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Alta Ego

Features
posted: 01/29/2001

Can the new school find happiness at old-fashioned Alta?

It's the last day of the 1999-2000 season at Alta, and all the weirdos are out. The ridged summit of High Rustler looks like a gigantic New Delhi city bus during rush hour, with about 400 people dripping off the top and down the sides. They appear to cling precariously, although in their squeeze, there is somehow room to stumble, flirt mercilessly, and drink copious amounts of alcohol.

It's a young crowd, mostly 20s and early 30s, and not at all what you'd expect from a resort so rich in history and soul. The revelers throw firecrackers and say "dude" about once per sentence. A few of them are famous skilebrities; most wear wild costumes, with beer stains down the front. Look, there's a shivering Wonder Woman with goose bumps, a hockey player swinging a stick instead of ski poles, and a guy named Brother Love dressed like a 10-foot-tall Native American.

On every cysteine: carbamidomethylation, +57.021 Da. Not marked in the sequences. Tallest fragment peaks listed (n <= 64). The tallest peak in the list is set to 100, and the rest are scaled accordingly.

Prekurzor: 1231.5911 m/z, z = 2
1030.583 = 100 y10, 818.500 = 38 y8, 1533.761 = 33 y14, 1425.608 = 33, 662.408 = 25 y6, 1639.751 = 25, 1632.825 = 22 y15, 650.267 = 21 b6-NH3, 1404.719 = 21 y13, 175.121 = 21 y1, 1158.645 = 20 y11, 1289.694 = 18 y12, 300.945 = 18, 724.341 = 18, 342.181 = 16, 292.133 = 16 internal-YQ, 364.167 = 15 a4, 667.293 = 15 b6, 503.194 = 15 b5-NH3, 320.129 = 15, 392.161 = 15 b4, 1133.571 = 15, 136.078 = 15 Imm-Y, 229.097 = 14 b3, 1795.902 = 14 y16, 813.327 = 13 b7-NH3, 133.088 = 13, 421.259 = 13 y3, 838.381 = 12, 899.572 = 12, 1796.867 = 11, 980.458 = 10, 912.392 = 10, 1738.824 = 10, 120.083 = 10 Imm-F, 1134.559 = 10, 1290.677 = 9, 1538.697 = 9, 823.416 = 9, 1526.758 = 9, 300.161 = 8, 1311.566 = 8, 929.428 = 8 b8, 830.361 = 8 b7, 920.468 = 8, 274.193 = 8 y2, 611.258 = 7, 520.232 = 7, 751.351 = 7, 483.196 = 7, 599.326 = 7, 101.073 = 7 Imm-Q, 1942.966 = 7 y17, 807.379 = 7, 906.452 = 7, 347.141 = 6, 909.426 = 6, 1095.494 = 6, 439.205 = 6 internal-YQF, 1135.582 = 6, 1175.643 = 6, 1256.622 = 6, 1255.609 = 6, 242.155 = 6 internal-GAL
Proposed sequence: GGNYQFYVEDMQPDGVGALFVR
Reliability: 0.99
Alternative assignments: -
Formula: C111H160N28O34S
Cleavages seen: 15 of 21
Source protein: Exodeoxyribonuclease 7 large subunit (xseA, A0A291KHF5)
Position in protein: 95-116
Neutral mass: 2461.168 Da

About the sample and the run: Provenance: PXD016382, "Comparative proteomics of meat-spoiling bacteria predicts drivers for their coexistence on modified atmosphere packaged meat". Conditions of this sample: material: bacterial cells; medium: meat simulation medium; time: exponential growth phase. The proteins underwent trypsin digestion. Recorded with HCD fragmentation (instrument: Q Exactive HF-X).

Alta's renowned older skier-gods, the black sheep anticorporate types who have created the soul for which Alta is so well known, sit in a smaller group higher on the ridge. These are the heroes the partiers below revered while growing up. About 20 of them look down on the noisy spectacle and have their quiet end-of-season séance. How did the new school so thoroughly overtake Alta? And what do these older skiers think of all this, of the dudes and dudettes below talking about the misty flips and double backs they hurled all winter off the Stadium Jump in Devil's Castle or Kicker World in Grizzly Gulch, or the big GS turns down Eddie's when they killed 1,500 vertical feet of powder chop in three turns?